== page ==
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Fort Bowie Arizona

Bowie AZ Fort Bowie National Historic Site

Fort Bowie is located in Bowie, Arizona. It is a one thousand acre commemoration site consisting of preserved ruins of an old military outpost. It documents the bloody and fierce conflict between local Chiricahua Apaches and US Military forces. These are the lands of one of the most famous and arguably infamous Apache, Geronimo. What made this particular area of strategic interest was a rare desert water source. Surrounded by barren desert landscape lies a small oasis which served as a vital natural survival resource.

It’s largely documented that Geronimo and his kin didn’t seek out or wish for war with the white settlers, whose goal was to tame the Wild West. For many years Apaches peacefully occupied these lands and would travel long distances to conduct trade with any willing parties. They simply could not abide by the terms laid out to their people and this triggered the famous raids led by Geronimo in an attempt to oust the white settlers.

Like the Navajo National Monument you will need to be in relatively decent shape for a short hike (3 mile round trip) to reach the site of the ruins in an unforgiving climate. Bottled water and a hat for shade are a necessity. However, there is alternative access route that you can take which is tame by comparison.

The site itself consists of the ruins of a variety of buildings, a graveyard that poignantly marks how their occupants met their end, a visitor center, and of course Apache Spring. It’s not going to be for everyone and some folks may feel a little underwhelmed by this site, but if you can use your imagination and picture a bustling military outpost, you will appreciate this rudimentary yet fascinating glimpse in to local history, which ultimately played a part in shaping the future of the West.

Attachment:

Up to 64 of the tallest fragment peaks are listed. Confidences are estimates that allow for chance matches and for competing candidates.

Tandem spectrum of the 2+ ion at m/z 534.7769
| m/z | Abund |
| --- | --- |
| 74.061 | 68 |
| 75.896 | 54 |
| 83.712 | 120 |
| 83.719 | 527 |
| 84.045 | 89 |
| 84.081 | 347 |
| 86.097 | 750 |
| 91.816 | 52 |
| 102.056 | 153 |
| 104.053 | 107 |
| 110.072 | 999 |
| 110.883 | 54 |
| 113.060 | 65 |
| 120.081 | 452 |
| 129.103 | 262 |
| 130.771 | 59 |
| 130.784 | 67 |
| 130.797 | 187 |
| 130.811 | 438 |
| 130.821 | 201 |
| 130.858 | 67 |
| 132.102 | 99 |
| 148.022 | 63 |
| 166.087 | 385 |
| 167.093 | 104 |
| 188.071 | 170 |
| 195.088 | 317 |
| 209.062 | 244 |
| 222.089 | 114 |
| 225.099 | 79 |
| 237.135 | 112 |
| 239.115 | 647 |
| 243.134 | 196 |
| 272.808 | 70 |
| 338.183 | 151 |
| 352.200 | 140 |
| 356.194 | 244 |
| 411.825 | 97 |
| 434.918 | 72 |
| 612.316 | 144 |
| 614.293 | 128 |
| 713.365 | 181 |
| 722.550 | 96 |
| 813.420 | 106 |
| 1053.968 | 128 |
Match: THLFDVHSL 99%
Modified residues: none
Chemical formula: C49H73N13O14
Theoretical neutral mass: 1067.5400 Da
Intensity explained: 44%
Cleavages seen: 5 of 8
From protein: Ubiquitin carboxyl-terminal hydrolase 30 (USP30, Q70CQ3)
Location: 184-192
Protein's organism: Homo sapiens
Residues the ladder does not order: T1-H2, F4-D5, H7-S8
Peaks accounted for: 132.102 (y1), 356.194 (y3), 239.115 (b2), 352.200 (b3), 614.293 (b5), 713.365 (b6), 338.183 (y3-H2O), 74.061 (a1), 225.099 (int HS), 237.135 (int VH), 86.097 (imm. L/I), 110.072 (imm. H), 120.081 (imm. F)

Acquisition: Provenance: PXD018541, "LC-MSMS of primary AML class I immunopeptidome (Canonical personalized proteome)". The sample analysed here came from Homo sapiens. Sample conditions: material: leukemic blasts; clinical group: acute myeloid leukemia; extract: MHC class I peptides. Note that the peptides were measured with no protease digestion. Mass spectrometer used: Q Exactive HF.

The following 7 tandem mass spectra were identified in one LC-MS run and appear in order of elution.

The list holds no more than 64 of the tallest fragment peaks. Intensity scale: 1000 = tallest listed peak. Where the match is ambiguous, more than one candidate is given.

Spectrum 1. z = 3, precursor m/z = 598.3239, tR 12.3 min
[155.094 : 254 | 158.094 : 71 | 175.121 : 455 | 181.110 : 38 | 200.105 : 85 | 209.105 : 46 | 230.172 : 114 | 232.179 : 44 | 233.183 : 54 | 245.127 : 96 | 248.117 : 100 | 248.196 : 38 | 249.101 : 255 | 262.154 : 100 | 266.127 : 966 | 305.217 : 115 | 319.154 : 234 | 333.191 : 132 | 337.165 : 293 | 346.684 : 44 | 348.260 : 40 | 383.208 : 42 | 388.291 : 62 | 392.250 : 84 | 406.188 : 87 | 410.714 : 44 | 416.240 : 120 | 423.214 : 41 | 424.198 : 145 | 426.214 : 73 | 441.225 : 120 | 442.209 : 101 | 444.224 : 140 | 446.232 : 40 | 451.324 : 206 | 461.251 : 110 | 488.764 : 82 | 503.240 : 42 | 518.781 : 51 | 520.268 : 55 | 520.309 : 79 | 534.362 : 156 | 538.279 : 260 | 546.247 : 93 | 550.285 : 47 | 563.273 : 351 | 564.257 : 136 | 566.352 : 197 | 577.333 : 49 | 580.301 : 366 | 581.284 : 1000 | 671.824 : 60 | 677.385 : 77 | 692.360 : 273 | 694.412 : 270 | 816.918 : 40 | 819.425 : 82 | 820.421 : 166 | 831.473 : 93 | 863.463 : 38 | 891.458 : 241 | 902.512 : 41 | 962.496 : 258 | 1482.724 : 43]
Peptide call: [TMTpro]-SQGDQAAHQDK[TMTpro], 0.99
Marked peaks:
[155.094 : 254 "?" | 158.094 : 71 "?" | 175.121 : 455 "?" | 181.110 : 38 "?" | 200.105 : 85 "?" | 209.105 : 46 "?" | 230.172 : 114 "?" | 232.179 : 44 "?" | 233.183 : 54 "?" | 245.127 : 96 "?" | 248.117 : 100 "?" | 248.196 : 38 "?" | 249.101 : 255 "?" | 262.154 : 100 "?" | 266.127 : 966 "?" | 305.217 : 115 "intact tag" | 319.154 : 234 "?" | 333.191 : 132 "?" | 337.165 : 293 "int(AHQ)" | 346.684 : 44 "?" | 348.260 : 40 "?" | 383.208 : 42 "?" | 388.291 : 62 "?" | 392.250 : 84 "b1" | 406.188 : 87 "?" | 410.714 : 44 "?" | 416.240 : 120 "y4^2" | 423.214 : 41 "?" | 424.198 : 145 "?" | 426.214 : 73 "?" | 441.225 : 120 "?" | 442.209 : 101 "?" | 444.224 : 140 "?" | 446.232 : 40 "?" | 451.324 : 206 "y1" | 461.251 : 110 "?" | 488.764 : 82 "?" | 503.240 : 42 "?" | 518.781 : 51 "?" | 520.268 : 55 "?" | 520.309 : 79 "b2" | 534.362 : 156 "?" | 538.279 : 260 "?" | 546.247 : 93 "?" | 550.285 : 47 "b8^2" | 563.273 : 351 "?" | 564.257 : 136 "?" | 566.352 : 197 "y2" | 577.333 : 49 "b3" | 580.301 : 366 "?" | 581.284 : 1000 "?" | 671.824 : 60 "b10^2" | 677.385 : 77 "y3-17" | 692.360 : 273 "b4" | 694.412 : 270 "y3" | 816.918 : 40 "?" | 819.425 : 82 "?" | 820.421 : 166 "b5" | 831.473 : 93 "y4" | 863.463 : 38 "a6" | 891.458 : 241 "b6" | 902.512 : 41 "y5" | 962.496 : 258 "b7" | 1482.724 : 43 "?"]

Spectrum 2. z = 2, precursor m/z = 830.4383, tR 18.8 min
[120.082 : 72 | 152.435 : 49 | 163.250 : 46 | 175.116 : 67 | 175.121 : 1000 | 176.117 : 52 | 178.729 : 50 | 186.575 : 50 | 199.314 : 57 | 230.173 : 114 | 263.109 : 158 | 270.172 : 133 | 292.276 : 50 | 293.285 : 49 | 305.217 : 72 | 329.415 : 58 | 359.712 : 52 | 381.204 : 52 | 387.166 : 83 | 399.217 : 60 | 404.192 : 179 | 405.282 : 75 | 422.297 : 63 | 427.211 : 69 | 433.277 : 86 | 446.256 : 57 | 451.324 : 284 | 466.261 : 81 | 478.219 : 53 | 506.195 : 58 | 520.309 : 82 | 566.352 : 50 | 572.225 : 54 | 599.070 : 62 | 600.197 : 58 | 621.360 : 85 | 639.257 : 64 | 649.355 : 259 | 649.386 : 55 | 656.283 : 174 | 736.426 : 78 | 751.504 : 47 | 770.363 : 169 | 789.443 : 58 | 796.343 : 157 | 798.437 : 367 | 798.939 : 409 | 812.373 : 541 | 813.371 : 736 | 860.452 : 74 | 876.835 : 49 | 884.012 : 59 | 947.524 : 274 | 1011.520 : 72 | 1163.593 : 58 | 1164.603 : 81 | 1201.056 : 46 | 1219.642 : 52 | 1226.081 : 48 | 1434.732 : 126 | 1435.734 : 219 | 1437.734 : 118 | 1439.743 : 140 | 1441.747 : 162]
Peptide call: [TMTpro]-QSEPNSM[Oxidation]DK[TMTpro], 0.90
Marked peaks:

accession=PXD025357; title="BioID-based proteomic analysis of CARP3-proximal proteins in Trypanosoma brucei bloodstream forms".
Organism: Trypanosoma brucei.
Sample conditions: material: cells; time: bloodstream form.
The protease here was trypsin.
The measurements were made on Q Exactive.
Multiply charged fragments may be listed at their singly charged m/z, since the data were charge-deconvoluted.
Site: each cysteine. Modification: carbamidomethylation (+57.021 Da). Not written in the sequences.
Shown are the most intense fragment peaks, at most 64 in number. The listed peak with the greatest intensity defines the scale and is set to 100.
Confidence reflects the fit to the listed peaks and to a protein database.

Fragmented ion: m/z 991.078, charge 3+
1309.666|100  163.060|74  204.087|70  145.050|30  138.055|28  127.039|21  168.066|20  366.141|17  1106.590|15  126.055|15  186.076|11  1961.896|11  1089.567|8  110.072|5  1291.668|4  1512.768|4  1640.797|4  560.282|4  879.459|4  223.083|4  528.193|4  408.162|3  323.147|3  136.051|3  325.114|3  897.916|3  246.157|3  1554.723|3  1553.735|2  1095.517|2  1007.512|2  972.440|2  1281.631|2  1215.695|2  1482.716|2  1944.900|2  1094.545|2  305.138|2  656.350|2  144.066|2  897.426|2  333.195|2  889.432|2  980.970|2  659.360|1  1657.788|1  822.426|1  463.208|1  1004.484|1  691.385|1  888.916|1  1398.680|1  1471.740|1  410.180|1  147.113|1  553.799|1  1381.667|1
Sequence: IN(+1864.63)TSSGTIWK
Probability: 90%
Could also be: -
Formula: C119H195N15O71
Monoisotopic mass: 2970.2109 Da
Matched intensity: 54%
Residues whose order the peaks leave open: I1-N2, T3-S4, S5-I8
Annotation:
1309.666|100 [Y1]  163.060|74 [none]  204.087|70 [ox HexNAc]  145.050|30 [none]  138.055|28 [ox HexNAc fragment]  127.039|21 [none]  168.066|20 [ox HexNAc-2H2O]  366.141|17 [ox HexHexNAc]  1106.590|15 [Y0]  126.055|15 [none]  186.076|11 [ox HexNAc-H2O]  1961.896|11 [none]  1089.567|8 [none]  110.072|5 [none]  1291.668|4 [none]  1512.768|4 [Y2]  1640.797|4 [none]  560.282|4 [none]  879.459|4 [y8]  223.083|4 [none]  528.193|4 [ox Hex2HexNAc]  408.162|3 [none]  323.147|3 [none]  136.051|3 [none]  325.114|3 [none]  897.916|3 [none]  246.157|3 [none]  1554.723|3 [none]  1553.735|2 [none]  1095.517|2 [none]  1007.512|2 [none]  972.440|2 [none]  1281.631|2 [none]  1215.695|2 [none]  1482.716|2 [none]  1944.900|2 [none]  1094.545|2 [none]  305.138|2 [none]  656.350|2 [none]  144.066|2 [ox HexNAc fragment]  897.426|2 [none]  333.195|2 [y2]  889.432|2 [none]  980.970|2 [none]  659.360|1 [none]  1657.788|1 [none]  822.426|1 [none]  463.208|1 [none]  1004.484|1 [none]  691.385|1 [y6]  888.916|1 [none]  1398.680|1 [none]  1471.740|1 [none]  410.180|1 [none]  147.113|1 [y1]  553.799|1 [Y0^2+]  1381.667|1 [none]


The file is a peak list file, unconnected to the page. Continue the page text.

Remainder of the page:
I feel this is also one of those attractions where the journey is just as important as the destination itself, with a ranger guided hike you get a walk through history as they document famous events that took place at various points on the journey to the visitor center. Guided hikes are generally available from Mid November until Late April and take place weekly on Saturday and Tuesday. This period of the year is best to visit the monument as you won’t be exposed to harsh temperatures present through the rest of the year.

The site strikes me as an ideal opportunity for the use of future technology such as Augmented Reality, it would be incredible to slip on a pair of glasses to see a digital recreation of how the outpost looked in in its hay day. For now though, the visitor center does a great job of projecting a vision of how it once looked.

Despite the climate and the landscape, there is thriving natural wildlife at Fort Bowie. There are nature cams set up around the monument and it’s a great sport for bird watching, or to discover fauna that is unique to the locality. Be mindful of snakes and if you are unsure of venomous species it’s a generally good idea to keep your distance and give them a wide berth if you encounter any on your hike.

Free Admission

Access to the trails, site and visitor center are free of charge.

Opening Hours

The hiking trails and the ruins site are open from Dawn to Dusk 7 days a week. The visitor center is open from 8:00 until 16:00 7 days a week MST.

 


Disclaimer: Call (520) 847 2500 to book your free ranger guided hike to the site (November until late April). Bookings must be made via telephone and well in advance to secure a spot. Website: nps.gov/fobo/
Fort Bowie is located in Bowie, Arizona. It is a one thousand acre commemoration site consisting of preserved ruins of an old military outpost. It documents the bloody and fierce conflict between local Chiricahua Apaches and US Military forces. These are the lands of one of the most famous and arguably infamous Apache, Geronimo. What made this particular area of strategic interest was a rare desert water source. Surrounded by barren desert landscape lies a small oasis which served as a vital natural survival resource. It's largely documented that Geronimo and his kin didn't seek out or wish for war with…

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